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Book Reviews   |    
Brief Counselling in Schools: Working With Young People From 11 to 18
Reviewed by Maryann Davis, Ph.D.
Psychiatric Services 2003; doi: 10.1176/appi.ps.54.6.917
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by Dennis Lines; Thousand Oaks, California, Sage Publications, 2002, 210 pages, $25.95 softcover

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This short book describes school counseling in the United Kingdom and gives some guidelines for providing brief counseling in school settings. The author, Dennis Lines, is a school counselor in an English secondary school. He provides a history of the development of school counseling in the United Kingdom; a description of ethical, legal, and practical considerations; and an overview of adolescent psychosocial development before launching into brief counseling techniques for addressing common situations presented to school counselors.

Brief Counselling in Schools: Working With Young People From 11 to 18 suggests that school counseling differs significantly between the United Kingdom and the United States. In the United States, school counseling is more widely embraced and has existed with well-established guidelines for a longer period. Much of what shapes the author's views about brief counseling stems from the British secondary school environment, attitudes of school administrators and teachers toward the role of counselors, practical considerations of under-resourced counseling conditions, and legal and ethical guidelines in the United Kingdom, which are different from those in the United States.

Differences aside, the book offers many thoughtful guidelines for experienced school counselors in the United Kingdom and elsewhere who are interested in conducting brief therapy with students. Lines has attempted to broaden the skills of the experienced school counselor. References to various approaches and techniques are concise, with the assumption that readers already have a working knowledge.

A chapter on adolescent development is well written and includes wonderfully illustrative narratives. A chapter reviewing brief counseling provides the author's rationale for his integrated approach. Citing evidence that all psychotherapies are beneficial to clients, Lines frees himself to pick and choose among approaches that fit well with the demands of adolescents and with school settings and that suit his own leanings. This is not an evidence-based book—evidence of efficacy or effectiveness of the various approaches is not provided. Within this general framework, the remaining chapters focus on specific problems: depression and related problems, bullying, parental separation and stepparent conflict, loss and bereavement, sexuality, smoking and substance abuse, and "life meaning and spiritual emptiness." Lines describes these topics as representing "the whole range of teenage difficulties."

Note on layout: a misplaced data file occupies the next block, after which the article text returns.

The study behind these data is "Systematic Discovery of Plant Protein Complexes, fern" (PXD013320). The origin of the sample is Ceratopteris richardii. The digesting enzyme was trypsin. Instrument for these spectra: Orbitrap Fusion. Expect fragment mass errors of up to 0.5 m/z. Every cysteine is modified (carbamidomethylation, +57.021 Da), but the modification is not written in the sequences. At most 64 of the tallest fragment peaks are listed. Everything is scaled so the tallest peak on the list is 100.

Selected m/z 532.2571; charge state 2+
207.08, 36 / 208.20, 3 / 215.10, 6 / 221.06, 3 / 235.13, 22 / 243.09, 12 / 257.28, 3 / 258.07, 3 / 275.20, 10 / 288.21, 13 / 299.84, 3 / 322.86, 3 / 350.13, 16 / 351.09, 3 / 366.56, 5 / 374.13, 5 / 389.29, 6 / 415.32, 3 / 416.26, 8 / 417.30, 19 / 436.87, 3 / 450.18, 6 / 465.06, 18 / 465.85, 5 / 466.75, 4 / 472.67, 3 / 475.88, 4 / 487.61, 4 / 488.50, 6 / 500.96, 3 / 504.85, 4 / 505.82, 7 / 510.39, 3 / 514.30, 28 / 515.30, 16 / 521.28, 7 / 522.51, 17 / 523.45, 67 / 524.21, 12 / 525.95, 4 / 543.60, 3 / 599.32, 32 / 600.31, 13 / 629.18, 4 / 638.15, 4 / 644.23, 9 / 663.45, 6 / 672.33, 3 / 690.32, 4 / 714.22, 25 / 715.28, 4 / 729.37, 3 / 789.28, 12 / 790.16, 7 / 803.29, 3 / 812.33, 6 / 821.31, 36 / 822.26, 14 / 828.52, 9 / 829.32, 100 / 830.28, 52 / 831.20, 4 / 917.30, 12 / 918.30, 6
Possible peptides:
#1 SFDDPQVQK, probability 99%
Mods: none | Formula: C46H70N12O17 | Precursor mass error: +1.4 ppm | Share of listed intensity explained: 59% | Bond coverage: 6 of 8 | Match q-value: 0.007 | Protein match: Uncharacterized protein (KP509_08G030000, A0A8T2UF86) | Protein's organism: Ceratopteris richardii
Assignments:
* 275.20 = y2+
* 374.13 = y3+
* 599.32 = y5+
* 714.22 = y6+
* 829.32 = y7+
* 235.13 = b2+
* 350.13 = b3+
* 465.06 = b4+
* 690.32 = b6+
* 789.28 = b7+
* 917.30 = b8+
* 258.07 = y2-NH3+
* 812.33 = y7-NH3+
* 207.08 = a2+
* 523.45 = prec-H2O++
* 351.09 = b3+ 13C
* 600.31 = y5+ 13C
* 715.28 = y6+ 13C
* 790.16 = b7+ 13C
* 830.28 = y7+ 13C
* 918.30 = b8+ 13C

These are perhaps the kinds of problems seen in English schools, or by Lines himself, or problems that can be addressed with brief counseling. Violence—whether peer violence, child abuse, or exposure to violence—is not addressed in this book, except in passing, which is unfortunate for school counselors in the United States. With the exception of the chapters on depression and substance use, the chapters of this book clearly focus on problem content rather than diagnostic content. Attention-deficit hyperactivity disorder, anxiety, and eating disorders are not covered.

However, in the chapters that are offered, the focus on active, directed—yet humanistic—approaches is appealing. Some of the approaches, having been developed in the United Kingdom or Europe, may be less familiar to U.S. readers and may consequently be valued as "new." Overall, Brief Counselling in Schools is an optimistic book, providing encouragement to counselors who do important work with students who face ever-growing challenges to their well-being and development.

Dr. Davis is assistant professor at the Center for Mental Health Services Research in the department of psychiatry of the University of Massachusetts Medical School in Worcester.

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